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Texas mom sweet-talks a snake out of her daughter’s car engine: ‘Well, hello there’

“Spiders, reptiles, snakes, it doesn’t matter. I view all animals with respect and compassion.”
/ Source: TODAY

A brave mom wrestled a snake from the engine of her daughter's car, all in a day's work.

Nicole Graham and her husband, Mike, are no strangers to serpents as co-owners of The Garden Hen, a Texas-based company that teaches people how to become urban chicken farmers. Part of their job involves cleaning chicken coops, a magnet for snakes who prey on eggs.

With 14 full-time clients and a health condition — in January, Graham was diagnosed with a benign pituitary tumor that's caused vision problems — her daughter Haylie, 18, has been driving her to and from jobs.

Understandably, a reptile was no big deal.

"I am not scared of snakes," Graham, a mother of three, tells, adding, "Spiders, reptiles, snakes, it doesn't matter. I view all animals with respect and compassion."

On April 4, Graham was cleaning two coops in Burton, when a snake popped its head out from a pile of hay.

"I was like, 'Well, hello there,'" she says.

She immediately recognized it as a rat snake, a nonvenomous reptile commonly found in Texas that often preys on chicken eggs.

Graham estimated the snake in question was more than 4 feet long.

Fortunately, Graham was wearing gloves and carrying a long stick, which she used to move the hay aside, then grabbed the tail.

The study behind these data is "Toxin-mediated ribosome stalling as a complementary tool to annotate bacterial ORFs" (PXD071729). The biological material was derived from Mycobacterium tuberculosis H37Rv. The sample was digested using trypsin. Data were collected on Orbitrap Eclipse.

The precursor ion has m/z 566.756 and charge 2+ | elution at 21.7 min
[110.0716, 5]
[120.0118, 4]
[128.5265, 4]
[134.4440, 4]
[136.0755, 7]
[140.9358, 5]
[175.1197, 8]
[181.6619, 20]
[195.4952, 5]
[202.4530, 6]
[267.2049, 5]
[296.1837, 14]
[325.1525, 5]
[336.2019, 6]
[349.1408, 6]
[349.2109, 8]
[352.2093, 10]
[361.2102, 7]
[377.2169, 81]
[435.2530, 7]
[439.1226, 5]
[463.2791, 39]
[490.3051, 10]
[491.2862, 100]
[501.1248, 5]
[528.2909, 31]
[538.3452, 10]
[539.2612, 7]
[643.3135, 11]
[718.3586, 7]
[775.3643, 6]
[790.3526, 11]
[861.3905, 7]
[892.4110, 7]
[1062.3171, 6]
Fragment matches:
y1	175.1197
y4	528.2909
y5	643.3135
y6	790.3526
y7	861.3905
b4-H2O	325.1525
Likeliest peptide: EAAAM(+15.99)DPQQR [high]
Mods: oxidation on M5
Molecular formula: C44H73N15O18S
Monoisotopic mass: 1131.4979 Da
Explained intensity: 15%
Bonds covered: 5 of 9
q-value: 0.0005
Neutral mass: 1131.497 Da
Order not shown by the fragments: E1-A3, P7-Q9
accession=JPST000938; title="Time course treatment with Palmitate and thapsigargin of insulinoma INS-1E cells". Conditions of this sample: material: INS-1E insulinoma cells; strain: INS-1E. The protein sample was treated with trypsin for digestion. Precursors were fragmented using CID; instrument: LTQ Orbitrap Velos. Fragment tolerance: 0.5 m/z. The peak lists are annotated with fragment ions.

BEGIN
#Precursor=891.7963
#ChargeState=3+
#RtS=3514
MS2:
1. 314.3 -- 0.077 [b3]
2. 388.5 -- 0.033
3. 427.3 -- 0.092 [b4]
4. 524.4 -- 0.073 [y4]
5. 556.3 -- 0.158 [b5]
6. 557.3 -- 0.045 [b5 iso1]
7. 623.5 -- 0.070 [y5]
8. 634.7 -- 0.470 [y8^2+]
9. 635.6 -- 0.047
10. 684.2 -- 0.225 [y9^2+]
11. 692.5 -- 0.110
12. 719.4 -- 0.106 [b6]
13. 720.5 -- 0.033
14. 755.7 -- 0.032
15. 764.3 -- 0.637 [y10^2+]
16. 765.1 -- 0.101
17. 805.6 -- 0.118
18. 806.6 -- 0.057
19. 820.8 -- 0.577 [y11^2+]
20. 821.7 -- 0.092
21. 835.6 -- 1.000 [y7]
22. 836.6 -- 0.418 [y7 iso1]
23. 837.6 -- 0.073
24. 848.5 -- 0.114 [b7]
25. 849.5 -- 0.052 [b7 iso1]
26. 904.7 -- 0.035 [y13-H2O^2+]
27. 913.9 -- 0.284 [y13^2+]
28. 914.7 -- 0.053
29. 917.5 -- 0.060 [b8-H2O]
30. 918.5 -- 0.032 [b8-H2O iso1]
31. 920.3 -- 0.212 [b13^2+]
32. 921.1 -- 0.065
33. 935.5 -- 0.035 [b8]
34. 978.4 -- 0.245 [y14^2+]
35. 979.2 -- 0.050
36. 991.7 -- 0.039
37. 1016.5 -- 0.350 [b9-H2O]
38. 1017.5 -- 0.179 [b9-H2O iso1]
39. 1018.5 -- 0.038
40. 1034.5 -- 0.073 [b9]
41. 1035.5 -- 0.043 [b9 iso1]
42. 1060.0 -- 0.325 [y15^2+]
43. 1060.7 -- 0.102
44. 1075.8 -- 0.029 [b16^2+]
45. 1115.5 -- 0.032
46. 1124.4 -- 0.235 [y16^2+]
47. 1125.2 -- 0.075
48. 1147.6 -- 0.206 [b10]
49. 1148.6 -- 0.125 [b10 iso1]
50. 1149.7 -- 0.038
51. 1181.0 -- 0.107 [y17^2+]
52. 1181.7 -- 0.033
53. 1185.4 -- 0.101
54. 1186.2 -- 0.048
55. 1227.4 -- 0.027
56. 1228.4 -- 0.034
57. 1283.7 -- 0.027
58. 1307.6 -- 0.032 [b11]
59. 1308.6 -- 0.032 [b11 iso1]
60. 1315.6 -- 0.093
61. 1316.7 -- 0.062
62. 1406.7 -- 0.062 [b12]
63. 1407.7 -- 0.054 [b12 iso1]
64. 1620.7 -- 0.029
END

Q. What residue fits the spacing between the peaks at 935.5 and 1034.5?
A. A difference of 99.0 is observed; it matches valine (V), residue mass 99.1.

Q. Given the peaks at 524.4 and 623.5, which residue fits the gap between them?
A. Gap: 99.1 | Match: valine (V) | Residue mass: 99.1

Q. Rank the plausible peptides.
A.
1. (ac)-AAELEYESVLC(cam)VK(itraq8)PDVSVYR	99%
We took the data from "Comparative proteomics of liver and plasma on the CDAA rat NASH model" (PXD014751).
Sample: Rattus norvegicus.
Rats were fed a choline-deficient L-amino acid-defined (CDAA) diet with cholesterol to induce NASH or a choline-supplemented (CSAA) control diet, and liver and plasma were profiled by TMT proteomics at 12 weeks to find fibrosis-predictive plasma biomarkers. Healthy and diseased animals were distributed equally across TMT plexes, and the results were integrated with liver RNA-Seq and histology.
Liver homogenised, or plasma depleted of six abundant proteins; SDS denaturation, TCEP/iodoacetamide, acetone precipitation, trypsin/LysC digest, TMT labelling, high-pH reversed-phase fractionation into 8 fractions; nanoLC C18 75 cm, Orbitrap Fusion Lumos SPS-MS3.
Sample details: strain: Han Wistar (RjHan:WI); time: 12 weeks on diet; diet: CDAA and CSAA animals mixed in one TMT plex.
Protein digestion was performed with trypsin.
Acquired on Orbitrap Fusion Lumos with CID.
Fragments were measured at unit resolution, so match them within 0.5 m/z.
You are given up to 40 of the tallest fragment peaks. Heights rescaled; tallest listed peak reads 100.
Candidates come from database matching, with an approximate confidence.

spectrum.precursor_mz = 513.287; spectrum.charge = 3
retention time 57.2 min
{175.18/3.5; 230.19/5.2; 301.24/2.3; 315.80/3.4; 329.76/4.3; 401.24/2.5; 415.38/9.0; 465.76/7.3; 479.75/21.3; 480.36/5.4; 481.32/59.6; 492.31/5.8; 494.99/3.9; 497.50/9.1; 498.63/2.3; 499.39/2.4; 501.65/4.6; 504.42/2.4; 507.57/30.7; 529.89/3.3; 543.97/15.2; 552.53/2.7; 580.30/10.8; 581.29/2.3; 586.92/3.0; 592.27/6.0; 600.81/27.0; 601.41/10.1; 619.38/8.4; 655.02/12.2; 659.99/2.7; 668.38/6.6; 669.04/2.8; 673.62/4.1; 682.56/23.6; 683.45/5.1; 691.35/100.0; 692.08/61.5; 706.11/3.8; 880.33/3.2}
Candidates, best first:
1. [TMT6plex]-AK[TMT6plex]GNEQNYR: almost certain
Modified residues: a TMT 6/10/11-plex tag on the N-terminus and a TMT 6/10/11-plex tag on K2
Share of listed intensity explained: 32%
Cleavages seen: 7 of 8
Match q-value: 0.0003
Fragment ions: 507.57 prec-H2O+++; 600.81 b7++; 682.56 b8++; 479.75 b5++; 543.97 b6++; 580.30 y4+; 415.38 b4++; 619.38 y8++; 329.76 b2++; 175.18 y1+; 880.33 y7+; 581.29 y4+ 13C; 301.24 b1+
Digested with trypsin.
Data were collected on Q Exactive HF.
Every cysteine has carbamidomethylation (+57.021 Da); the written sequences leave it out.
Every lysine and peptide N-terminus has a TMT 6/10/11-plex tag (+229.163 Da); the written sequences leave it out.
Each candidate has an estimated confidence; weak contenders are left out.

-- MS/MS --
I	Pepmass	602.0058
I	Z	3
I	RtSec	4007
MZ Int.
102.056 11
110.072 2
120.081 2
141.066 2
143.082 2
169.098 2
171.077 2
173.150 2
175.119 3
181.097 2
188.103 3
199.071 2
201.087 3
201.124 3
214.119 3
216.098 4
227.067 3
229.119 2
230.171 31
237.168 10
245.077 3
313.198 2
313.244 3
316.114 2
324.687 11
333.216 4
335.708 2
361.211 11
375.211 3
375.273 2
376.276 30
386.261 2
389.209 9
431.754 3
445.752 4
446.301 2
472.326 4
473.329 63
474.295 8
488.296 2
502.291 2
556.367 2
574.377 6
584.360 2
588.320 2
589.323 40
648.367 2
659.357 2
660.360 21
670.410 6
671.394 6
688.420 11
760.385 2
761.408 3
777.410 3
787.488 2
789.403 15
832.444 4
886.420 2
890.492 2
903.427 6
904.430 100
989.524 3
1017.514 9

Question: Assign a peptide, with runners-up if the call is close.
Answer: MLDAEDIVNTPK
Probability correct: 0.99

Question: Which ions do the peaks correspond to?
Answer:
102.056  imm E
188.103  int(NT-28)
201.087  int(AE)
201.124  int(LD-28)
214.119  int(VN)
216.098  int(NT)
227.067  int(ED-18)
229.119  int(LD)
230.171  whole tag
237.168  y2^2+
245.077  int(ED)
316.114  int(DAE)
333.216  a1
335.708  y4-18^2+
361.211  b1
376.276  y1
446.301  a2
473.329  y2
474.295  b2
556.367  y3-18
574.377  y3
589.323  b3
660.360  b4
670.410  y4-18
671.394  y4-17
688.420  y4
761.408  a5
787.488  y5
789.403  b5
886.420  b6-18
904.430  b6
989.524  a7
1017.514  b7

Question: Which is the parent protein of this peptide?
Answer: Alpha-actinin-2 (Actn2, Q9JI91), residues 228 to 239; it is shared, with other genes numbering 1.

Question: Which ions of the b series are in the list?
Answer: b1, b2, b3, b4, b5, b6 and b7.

"Most times, you don't want to go toward the head because if they get alarmed or scared, they have a tendency to strike," she says. "The good thing about rat snakes is that they're typically not aggressive."

Graham used the stick to support the snake's body and carry it outside where she planned to release it around the forest line.

When Graham was about 10 feet from Haylie's Mini Cooper, the snake broke free, dropped to the ground and quickly slithered into the wheel well.

"It happened so fast," she recalls. Predicting the snake would coil itself in the warm engine, she popped the hood of her daughter's car as Haylie filmed from outside.

"Come here," Graham told the snake in the video, while gently pulling it from the engine. "Baby, I'm not trying to hurt you."

"Oh my God, oh my God," the teen exclaims.

"She is not used to snakes," Graham tells of her oldest daughter. "She is a girlie girl and free spirit, however, there are certain animals she won't go anywhere near."

Graham released the creature near the forest and continued with her day.

The feat was an example of the backyard self-sufficiency (gardening, raising chickens, life-cycle education) that Graham instills in her clients and her daughters alike.

"My youngest girls don't know anything different," she says. "We have chickens in our backyard and a garden. There's a lot to be learned from it."

Now she can add snake wrangling to the lesson plan.